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Measuring climate investment risk is capitalism

Larry Fink, CEO of BlackRock Inc.

Christopher Goodney | Bloomberg | Getty Images

Billionaire businessman and former New York Mayor Michael Bloomberg and investment giant BlackRock both recently released their own strongly worded missives defending investment in climate solutions and clean energy and claiming that asking companies to disclose climate-related risks is smart capitalism.

The letters come as political pressure mounts against the idea of ​​environmental, social and governance (ESG) funds, which claim to give people an easy way to invest in companies that act responsibly in these areas. Critics, particularly on the Republican side, have said ESG is a cover for a political agenda and is partly aimed at fossil fuel producers.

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Bloomberg, who is currently worth nearly $77 billion according to Forbes, published an op-ed in his eponymous media publication on Tuesday mocking Republican-led efforts to politicize investment decisions in climate solutions and clean energy.

“In a world rapidly moving toward clean energy, companies that rely on fossil fuels pose greater risk to investors,” Bloomberg wrote.

“The fact is, climate risk is financial risk. The costs of climate-related weather events now exceed $100 billion a year – and that only counts insured losses,” Bloomberg wrote. “Reporting these and other losses is not social policy. It’s a smart investment. And refusing to allow companies to do so comes at a significant cost to taxpayers.”

On Wednesday, BlackRock sent a letter to a group of attorneys general that defended its commitment to measuring corporate climate risk and investing in clean energy as responsibly discharging its fiduciary duty to customers.

“Our commitment to the financial interests of our clients is unwavering and unwavering,” wrote Dalia Blass, Senior Managing Director and Head of External Affairs at BlackRock.

“Governments representing over 90% of global GDP have committed to net zero in the coming decades. We believe that investors and companies that take a forward-looking stance on climate risk and its implications for energy transition will drive better long-term financial results,” Blass wrote. “These opportunities cut across the political spectrum.”

Former New York Mayor Michael Bloomberg speaks during a meeting with Earthshot Prize winners and finalists at the Glasgow Science Center during the United Nations Climate Change Conference (COP26) in Glasgow, Scotland, Great Britain. Brittany, November 2, 2021.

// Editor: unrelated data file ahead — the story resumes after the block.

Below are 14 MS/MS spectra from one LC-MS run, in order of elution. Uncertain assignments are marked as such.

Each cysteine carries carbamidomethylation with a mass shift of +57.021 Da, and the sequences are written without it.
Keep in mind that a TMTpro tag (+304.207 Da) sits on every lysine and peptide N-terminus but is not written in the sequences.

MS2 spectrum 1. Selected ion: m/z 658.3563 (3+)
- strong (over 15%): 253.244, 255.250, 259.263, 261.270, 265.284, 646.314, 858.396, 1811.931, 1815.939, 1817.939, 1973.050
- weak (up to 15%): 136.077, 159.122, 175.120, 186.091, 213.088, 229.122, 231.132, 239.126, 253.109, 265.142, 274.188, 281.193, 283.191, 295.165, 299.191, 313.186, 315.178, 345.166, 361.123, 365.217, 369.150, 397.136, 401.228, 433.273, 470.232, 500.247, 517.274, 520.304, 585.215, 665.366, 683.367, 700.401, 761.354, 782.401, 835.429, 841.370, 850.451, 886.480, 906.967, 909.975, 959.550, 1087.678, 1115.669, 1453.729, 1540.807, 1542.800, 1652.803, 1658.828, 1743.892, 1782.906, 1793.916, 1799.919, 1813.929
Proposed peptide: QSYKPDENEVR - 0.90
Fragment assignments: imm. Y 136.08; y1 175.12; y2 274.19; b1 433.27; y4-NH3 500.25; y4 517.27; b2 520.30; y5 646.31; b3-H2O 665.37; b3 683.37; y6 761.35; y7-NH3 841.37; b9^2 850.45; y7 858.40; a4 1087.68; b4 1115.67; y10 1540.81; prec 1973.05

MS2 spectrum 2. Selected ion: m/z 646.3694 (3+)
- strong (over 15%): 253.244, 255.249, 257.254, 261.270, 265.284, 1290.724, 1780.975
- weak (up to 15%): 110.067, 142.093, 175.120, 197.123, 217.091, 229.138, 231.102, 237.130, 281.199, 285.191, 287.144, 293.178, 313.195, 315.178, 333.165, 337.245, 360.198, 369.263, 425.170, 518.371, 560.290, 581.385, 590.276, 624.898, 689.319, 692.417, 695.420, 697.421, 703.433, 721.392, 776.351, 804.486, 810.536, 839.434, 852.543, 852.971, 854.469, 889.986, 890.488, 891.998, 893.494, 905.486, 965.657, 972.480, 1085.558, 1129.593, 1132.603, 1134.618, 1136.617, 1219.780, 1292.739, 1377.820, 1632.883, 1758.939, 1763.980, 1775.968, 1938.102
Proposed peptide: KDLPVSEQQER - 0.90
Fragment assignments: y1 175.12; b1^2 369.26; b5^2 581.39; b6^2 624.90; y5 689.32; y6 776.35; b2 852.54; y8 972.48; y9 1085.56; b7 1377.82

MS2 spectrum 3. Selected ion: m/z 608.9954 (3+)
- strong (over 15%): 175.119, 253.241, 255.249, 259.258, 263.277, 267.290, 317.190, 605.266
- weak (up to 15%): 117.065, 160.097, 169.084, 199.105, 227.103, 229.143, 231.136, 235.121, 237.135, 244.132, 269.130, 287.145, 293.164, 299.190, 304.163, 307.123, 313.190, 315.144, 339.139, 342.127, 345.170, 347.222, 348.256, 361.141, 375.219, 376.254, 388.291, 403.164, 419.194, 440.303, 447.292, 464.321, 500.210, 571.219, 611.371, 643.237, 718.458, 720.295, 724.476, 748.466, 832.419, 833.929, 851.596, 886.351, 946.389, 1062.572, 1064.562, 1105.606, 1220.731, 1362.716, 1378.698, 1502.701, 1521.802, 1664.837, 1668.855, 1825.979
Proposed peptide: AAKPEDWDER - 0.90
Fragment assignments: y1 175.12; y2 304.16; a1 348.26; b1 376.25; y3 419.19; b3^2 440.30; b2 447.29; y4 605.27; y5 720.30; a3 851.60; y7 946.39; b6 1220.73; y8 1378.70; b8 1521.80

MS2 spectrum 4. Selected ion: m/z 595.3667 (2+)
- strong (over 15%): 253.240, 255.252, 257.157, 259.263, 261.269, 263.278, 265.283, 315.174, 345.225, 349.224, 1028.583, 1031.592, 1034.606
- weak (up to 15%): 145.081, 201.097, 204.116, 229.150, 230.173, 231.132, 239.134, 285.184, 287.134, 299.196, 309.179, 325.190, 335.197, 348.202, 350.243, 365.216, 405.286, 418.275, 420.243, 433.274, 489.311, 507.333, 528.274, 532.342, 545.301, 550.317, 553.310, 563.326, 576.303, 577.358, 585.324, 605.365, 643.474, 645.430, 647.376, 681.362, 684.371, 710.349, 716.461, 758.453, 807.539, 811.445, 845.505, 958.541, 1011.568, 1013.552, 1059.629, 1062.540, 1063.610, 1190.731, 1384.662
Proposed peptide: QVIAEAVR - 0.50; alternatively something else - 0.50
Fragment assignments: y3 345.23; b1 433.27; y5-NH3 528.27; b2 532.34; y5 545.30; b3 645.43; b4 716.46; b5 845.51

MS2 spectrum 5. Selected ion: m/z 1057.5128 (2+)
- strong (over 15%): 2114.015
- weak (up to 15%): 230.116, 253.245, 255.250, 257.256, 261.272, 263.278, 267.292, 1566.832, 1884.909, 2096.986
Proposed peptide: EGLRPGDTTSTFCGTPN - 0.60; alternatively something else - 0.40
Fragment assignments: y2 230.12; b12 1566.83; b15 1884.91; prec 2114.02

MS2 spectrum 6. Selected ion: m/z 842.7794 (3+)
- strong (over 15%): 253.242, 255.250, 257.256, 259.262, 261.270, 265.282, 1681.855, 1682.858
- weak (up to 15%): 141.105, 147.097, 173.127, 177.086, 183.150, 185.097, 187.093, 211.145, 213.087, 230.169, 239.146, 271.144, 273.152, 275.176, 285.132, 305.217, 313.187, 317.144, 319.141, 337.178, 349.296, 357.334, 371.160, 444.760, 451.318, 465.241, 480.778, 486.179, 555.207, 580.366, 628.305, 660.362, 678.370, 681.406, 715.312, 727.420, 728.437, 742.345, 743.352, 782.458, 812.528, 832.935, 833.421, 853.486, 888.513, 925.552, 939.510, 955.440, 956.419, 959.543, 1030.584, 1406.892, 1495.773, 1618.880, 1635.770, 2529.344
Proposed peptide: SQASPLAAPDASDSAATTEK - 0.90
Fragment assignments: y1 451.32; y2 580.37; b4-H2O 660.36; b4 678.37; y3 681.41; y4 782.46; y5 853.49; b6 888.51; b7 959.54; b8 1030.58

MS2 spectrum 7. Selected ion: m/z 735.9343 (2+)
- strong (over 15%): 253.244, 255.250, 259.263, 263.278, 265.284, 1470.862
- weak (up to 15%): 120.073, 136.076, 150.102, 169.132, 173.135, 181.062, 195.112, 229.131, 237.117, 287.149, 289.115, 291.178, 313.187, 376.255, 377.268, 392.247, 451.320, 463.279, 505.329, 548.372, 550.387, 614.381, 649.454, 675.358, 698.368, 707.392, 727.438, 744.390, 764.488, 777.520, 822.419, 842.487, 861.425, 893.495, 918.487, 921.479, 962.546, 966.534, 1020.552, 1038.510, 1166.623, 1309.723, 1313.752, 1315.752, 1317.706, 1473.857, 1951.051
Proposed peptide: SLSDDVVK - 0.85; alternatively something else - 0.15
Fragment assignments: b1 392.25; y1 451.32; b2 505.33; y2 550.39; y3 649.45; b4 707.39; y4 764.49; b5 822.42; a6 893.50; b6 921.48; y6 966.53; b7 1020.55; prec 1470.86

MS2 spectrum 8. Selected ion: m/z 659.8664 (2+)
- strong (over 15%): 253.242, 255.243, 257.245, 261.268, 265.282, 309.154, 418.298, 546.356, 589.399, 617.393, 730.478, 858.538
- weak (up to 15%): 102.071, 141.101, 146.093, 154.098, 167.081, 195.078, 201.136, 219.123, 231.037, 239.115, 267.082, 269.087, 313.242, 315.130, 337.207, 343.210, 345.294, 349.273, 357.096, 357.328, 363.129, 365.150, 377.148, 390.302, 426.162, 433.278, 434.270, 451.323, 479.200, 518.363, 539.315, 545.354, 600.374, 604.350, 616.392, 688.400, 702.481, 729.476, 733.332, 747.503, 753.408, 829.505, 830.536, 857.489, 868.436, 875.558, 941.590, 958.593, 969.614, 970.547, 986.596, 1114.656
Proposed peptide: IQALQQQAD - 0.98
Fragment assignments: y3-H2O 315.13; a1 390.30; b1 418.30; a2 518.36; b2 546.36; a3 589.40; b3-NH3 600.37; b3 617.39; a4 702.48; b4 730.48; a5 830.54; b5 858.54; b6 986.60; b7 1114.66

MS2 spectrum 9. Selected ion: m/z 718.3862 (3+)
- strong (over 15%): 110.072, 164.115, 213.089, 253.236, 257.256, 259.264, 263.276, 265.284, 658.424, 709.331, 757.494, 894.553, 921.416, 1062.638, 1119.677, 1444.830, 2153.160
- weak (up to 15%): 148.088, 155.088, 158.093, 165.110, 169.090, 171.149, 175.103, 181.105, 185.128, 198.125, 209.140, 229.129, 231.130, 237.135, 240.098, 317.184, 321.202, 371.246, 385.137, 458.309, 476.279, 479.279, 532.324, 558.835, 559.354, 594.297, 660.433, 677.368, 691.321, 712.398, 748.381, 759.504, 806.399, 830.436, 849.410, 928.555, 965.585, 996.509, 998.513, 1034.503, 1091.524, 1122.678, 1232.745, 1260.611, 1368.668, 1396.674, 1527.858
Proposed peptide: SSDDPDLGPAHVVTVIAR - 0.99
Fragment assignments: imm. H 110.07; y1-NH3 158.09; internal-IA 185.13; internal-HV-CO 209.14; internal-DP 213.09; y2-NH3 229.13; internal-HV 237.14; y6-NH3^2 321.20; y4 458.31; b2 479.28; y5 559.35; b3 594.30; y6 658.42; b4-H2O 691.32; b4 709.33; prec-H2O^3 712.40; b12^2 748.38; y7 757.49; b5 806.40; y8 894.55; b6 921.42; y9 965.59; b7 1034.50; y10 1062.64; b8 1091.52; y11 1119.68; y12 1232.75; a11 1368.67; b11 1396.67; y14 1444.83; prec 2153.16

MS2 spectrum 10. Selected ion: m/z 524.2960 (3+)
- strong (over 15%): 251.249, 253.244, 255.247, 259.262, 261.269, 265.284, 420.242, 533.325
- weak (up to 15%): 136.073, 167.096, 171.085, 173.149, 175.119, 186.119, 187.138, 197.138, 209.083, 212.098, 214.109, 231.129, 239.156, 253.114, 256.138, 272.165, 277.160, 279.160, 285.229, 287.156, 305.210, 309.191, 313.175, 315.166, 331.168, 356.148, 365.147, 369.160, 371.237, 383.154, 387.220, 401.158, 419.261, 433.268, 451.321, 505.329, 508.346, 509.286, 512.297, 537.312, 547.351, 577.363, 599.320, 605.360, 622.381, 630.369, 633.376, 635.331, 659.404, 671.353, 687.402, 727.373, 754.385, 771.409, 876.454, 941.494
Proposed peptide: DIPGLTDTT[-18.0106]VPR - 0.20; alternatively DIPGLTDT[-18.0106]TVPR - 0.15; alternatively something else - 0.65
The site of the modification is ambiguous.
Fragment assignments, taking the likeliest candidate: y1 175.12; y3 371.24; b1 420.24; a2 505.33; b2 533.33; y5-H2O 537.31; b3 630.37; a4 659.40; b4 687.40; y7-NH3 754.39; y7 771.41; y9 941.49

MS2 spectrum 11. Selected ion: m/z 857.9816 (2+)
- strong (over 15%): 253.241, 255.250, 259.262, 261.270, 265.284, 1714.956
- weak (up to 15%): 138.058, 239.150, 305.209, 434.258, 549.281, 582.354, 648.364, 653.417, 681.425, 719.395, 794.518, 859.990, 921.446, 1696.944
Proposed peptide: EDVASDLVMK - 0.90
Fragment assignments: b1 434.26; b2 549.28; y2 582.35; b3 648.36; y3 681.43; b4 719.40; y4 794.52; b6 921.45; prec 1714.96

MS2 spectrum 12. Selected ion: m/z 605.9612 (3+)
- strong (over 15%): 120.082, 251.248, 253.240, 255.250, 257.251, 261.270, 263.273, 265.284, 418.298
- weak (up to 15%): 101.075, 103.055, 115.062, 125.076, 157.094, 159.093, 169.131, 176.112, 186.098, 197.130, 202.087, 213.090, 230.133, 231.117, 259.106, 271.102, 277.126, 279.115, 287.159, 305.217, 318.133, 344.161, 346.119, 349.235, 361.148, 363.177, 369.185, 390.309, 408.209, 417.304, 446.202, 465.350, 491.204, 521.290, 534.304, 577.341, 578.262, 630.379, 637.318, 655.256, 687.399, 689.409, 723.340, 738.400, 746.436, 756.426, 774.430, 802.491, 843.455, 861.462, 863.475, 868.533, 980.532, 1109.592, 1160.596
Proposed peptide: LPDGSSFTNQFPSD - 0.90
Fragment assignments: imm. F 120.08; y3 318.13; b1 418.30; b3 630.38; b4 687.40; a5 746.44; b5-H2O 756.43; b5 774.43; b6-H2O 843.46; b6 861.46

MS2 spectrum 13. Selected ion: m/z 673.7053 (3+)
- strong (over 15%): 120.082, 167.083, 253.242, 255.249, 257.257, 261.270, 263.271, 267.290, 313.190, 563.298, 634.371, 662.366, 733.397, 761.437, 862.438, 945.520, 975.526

Alastair Grant | Reuters

BlackRock’s letter specifically responded to an Aug. 4 letter from 19 state attorneys general to BlackRock CEO Larry Fink in which they objected to what they called an anti-fossil fuel bias.

“BlackRock’s past public engagements indicate that it has used citizen assets to pressure companies to comply with international agreements such as the Paris Agreement that mandate the phasing out of fossil fuels, increase energy prices, drive inflation and weaken the national security of the United States,” the attorneys general say.

Specific state lawmakers passed legislation for their own states “prohibiting energy boycotts,” the attorneys general’s letter said. For example, later in August, Texas Comptroller Glenn Hegar accused 10 financial firms, including BlackRock, and 350 investment funds of taking steps to “boycott energy companies.”

BlackRock has opposed the idea that it is boycotting energy companies or operating with a political agenda.

BlackRock is “one of the largest investors in public energy companies” and has invested $170 billion in US energy companies. Recent investments include natural gas, renewables and “decarbonization technology that needs capital to scale,” BlackRock said in its letter.

BlackRock also said it is asking companies for climate-related financial information to improve transparency and be able to make quality investment decisions for clients.

Bloomberg, meanwhile, said measuring climate risk is just a basic investment.

“Any responsible fund manager, especially one with a fiduciary duty to taxpayers, seeks to build a diversified portfolio (including energy); identifies and mitigates risks (including risks associated with climate change); and considers the macro trends that shape industries and markets (like the steady decline in the price of clean energy),” Bloomberg wrote.

“It’s investing 101, and either the Republican critics of ESG don’t get it, or they’re serving the interests of fossil fuel companies. It could well be both.”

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